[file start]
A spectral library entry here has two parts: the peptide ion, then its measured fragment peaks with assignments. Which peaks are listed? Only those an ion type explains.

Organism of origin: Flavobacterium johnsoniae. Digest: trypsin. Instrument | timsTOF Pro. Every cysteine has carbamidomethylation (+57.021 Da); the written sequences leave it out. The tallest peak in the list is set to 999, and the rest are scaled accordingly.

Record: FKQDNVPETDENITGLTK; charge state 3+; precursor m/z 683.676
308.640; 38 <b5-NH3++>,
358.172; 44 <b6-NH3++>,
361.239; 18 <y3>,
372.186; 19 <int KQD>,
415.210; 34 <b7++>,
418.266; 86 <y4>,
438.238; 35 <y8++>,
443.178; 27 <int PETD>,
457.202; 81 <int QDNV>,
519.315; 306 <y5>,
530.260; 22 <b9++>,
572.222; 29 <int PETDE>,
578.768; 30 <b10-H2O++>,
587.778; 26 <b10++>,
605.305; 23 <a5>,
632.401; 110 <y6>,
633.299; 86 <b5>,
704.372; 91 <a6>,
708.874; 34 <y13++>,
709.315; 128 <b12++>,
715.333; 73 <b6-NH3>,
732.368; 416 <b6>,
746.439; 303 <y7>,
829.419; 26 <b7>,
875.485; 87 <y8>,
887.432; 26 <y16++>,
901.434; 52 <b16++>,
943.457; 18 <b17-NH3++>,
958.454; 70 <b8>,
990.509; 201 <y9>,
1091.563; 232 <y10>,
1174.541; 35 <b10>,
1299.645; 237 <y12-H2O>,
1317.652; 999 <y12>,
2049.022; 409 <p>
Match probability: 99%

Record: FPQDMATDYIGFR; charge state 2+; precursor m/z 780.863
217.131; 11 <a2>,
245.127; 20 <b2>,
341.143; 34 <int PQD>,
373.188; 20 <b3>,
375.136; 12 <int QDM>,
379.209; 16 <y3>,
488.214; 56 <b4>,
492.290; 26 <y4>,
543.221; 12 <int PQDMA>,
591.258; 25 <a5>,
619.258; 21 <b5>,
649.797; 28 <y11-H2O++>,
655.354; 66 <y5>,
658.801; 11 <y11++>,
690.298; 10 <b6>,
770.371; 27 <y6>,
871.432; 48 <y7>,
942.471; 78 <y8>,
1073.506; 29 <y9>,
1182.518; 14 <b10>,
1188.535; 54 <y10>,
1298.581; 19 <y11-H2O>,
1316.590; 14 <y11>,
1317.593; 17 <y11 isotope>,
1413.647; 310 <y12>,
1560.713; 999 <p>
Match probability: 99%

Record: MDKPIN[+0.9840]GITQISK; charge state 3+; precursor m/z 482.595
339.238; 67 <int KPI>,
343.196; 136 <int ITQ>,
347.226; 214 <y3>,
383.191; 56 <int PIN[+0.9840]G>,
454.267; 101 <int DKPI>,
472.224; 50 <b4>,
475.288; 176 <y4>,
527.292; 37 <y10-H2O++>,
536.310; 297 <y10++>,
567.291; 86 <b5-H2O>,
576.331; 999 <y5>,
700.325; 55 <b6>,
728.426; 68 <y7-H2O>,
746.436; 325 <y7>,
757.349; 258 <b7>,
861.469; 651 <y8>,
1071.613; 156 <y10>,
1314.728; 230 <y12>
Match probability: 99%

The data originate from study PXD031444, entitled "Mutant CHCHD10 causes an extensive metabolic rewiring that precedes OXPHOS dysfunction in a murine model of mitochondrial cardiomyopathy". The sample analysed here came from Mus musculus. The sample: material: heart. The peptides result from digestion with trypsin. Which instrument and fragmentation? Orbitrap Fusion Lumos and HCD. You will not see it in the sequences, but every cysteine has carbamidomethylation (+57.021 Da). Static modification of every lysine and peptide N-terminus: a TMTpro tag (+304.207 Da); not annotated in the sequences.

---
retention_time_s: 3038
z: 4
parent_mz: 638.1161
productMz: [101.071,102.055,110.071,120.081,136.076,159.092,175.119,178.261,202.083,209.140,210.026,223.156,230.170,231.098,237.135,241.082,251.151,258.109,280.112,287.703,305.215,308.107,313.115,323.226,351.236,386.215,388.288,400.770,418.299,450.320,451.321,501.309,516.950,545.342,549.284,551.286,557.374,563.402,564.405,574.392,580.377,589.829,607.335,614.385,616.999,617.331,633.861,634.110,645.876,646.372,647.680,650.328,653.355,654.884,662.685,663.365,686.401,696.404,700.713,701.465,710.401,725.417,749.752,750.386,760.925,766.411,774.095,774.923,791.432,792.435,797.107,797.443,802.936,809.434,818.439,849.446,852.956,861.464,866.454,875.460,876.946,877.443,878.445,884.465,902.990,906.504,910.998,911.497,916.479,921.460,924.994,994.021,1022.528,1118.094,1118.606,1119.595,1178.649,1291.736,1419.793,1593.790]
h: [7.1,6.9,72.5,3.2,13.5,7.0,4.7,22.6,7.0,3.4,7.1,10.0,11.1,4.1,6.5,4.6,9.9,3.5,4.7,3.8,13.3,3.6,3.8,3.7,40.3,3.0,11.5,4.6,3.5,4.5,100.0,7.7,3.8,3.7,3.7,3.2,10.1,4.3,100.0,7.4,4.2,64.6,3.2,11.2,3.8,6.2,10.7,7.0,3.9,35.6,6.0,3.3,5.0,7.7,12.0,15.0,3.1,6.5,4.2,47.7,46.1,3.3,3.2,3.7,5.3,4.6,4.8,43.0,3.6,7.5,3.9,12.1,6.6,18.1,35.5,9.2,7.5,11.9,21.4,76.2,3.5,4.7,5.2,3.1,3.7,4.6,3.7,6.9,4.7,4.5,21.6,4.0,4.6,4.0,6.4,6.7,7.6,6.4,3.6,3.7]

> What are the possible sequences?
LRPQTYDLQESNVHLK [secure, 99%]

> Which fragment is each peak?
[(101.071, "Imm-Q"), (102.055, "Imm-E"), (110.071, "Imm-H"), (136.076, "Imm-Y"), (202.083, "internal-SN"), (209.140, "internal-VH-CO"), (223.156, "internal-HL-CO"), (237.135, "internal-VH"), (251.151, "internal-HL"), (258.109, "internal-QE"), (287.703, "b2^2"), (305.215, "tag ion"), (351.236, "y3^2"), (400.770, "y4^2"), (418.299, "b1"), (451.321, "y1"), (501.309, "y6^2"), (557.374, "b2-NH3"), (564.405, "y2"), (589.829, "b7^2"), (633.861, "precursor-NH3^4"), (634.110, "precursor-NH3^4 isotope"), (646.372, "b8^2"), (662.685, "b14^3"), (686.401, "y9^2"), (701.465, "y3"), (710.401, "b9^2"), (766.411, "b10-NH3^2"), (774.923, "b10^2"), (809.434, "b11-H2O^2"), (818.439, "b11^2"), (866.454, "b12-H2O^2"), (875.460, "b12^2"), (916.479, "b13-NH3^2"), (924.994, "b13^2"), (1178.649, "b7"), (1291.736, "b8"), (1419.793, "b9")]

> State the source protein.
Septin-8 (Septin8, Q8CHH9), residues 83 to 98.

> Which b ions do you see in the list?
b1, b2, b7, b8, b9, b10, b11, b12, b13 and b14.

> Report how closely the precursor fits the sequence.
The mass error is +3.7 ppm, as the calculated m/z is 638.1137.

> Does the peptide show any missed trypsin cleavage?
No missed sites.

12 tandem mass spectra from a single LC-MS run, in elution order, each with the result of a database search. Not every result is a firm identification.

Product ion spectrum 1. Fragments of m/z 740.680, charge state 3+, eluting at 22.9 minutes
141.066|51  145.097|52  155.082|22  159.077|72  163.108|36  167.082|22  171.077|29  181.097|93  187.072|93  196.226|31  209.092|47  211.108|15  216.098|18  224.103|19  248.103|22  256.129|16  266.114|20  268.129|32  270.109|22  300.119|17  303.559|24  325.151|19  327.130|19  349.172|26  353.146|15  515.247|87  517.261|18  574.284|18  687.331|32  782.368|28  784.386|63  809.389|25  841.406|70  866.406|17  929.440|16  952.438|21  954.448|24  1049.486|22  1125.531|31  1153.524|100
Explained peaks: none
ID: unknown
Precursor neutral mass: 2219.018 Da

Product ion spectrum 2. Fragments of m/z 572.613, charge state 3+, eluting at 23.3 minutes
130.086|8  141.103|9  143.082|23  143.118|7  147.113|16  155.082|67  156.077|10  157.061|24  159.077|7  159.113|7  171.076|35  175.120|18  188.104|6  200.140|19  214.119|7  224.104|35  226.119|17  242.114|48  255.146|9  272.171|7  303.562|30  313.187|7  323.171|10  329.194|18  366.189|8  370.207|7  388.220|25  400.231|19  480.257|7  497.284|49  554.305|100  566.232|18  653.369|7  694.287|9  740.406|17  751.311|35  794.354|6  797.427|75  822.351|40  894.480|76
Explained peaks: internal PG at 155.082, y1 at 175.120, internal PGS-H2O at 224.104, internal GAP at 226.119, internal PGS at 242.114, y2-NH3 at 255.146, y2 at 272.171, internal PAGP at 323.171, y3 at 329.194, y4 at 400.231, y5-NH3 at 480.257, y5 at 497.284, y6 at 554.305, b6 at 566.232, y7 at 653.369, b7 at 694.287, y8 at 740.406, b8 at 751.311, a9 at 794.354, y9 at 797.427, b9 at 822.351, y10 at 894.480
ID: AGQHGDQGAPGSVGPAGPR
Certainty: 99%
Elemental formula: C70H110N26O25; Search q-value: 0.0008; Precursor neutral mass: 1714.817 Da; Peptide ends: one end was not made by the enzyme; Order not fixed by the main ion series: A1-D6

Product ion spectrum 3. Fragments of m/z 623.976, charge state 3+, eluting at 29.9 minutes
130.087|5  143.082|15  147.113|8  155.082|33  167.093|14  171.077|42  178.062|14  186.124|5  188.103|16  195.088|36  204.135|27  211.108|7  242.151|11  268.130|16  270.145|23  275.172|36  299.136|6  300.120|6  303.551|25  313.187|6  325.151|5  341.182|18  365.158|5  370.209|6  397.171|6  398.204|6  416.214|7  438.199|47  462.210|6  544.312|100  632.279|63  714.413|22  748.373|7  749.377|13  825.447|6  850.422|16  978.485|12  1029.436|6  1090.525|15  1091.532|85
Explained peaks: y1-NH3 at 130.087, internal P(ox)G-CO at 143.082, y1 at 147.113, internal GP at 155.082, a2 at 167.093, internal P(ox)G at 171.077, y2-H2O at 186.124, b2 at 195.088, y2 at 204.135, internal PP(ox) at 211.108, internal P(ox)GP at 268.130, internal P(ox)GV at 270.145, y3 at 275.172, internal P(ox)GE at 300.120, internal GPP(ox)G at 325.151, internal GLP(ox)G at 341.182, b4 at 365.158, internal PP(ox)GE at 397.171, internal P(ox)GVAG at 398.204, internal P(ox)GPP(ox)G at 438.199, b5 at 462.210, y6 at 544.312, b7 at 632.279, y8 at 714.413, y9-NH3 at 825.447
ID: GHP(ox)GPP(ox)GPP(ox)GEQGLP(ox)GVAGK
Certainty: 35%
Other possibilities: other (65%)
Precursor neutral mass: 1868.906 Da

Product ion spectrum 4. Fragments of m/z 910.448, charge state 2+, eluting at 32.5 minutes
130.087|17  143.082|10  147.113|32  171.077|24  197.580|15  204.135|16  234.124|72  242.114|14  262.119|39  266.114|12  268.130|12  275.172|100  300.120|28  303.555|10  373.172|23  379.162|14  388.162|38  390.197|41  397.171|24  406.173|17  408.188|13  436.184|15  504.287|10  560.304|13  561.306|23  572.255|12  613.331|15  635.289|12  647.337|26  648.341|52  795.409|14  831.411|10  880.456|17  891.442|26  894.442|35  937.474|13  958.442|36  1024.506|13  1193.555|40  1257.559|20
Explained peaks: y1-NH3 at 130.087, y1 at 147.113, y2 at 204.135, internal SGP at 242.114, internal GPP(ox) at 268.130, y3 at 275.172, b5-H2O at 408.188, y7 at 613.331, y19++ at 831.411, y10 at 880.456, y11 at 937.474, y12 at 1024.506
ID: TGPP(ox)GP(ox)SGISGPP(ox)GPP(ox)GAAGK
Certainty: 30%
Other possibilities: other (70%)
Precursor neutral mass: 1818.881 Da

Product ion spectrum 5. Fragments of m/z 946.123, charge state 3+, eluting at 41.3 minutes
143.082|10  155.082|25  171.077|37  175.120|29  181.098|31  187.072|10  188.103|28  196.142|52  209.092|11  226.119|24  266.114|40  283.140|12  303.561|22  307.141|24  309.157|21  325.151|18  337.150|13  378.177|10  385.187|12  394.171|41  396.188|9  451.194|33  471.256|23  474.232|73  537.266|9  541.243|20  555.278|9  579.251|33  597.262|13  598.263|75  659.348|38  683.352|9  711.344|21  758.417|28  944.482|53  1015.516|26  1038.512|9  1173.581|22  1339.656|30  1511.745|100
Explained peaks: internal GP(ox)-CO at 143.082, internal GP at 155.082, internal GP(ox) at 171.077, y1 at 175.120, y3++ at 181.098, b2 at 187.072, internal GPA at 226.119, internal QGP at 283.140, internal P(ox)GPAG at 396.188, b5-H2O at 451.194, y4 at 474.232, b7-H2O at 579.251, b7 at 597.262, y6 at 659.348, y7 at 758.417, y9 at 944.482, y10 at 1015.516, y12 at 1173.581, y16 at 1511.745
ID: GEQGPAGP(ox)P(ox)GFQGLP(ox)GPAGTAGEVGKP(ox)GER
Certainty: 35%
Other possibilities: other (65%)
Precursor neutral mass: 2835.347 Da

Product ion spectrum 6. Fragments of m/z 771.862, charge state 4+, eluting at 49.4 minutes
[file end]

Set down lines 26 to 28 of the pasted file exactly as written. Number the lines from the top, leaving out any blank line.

746.439; 303 <y7>,
829.419; 26 <b7>,
875.485; 87 <y8>,